start slowly due to poor side effect profile

34

what are the adverse effects of topiramate?

weight loss
paraesthesia
impaired concentration
enzyme inducer

35

what types of "fancy" migraine can you get?

acephalgic
basilar
retinal
ophthalmic
hemiplegic (familial / sporadic)
abdominal

36

what is difference in symptoms of tension type headache and migraine?

tension type is bilateral

absence of N&V, photophobia and phonophobia

37

what type of pain is tension type headache?

pressing tingling quality

38

how sore is a tension type headache?

mild to moderate

39

how can tension type headache be treated?

relaxation physiotherapy

reassure

antidepressant - 3 months of dothiepin or amitryptyline

40

what is trigeminal autonomic cephalgias (TACs)?

group of primary headache disorders characterised by unilateral trigeminal distribution pain that occurs in association with prominent ipsilateral cranial autonomic features

41

give examples of ipsilateral cranial autonomic features seen in TACs?

ptosis
miosis
nasal stuffiness
nausea / vomiting
tearing
eye lid oedema

42

what are the 4 main types of trigeminal autonomic cephalgias (TACs)?

cluster
paroxysmal hemicrania
hemicrania continua
SUNCT

43

who gets a cluster headache?

young (30-40s)
men > women

44

when do cluster headaches often occur?

striking circadian (around sleep) and seasonal variation

45

what are the features of a cluster headache?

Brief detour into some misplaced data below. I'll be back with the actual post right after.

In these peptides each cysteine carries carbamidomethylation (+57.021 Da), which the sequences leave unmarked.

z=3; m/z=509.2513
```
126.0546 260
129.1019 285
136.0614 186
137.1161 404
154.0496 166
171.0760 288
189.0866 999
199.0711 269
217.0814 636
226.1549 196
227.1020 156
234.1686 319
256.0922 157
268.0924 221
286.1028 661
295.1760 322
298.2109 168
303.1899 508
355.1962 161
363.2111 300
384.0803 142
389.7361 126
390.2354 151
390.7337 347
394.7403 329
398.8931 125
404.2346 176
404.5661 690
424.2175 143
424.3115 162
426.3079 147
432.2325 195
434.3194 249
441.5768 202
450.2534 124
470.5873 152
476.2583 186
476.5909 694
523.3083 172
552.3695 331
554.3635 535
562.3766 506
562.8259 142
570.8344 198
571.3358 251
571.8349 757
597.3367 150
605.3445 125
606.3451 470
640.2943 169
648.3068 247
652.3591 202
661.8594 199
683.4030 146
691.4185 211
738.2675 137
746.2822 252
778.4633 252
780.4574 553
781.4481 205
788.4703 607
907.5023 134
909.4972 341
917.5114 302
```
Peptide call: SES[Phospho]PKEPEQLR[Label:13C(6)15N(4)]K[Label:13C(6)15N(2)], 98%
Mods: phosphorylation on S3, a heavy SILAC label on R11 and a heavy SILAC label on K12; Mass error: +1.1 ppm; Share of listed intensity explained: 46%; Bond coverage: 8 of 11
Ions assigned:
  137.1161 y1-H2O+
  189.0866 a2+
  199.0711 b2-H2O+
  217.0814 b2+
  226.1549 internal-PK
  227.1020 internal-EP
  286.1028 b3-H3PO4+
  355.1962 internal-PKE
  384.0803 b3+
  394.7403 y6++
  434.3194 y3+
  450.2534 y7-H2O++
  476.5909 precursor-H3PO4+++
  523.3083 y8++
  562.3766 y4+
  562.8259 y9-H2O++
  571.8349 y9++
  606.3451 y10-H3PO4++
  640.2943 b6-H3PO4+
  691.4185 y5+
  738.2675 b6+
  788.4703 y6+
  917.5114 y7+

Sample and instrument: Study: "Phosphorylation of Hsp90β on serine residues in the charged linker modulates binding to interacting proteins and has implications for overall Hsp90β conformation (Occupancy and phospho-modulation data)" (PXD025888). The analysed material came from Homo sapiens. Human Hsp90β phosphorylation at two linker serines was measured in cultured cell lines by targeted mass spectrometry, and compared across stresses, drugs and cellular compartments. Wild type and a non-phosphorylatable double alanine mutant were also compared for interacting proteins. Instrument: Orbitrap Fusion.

severe unilateral headache

duration: 45-90 mins

frequency: 1 to 8 per day

cluster bout may last from few weeks to months

46

what is the treatment for a cluster headache?

high flow oxygen 100% for 20 mins

sub cut sumatriptan 6mg

steroids - reducing course over 2 weeks

verapamil for prophylaxis

47

who gets paroxysmal hemicrania?

elderly (50s-60s)
women > men

48

what are the features of paroxysmal hemicrania?

severe unilateral headache, unilateral autonomic features

duration: 10-30 mins

frequency: 1 to 40 per day

ie shorter duration and more frequent than cluster

49

what is treatment of paroxysmal hemicrania?

indomethicin

50

what are features of SUNCT headache?

short lived (15-120 secs)
unilateral
neuralgiaform headache
conjunctival injections
tearing

51

what is treatment of SUNCT headache?

lamotrigine, gabapentin

52

what patients that present with headache require imaging?

those with new onset unilateral cranial autonomic features

53

what imaging is carried out for these patients?

MRI brain and MR angiogram

54

who is more likely to be affected by idiopathic intracranial hypertension?

F > M
obese

55

what are symptoms of IIH?

headache - diurnal variation
morning N & V
visual loss

56

what investigations should take place in IIH?

MRI brain with MRV sequence - normal

CSF - elevated pressure, normal constituents

visual field

57

how should IIH be treated?

weight loss

acetazolamide

ventricular atrial / lumbar peritoneal shunt

monitor visual fields & CSF pressure

58

who gets trigeminal neuralgia?

elderly (>60)
women > men

59

when does trigeminal neuralgia occur?

triggered by touch, usually V2/3

60

what are features of trigeminal neuralgia?

severe stabbing unilateral pain

duration: 1 sec to 90 secs

frequency: 10 per day to 100 per day

bouts pain may last from a few weeks to months before remission

61

what investigation should take place in trigeminal neuralgia?

MRI brain

62

what is medical and surgical treatment options for trigeminal neuralgia?

medical - carbamazepine, gabapentin, phenytoin, baclofen

surgical: ablation or decompression

63

when someone presents with facial pain, you must consider non-neurological structures such as what?

eyes
ears
sinuses
teeth
TMJ etc

64

how is diagnosis of primary headache syndromes (inc TCA) established?

clinically based on demographics, duration, frequency and triggers

65

what is 1st line for uncomplicated migraine?

symptomatic OTC medication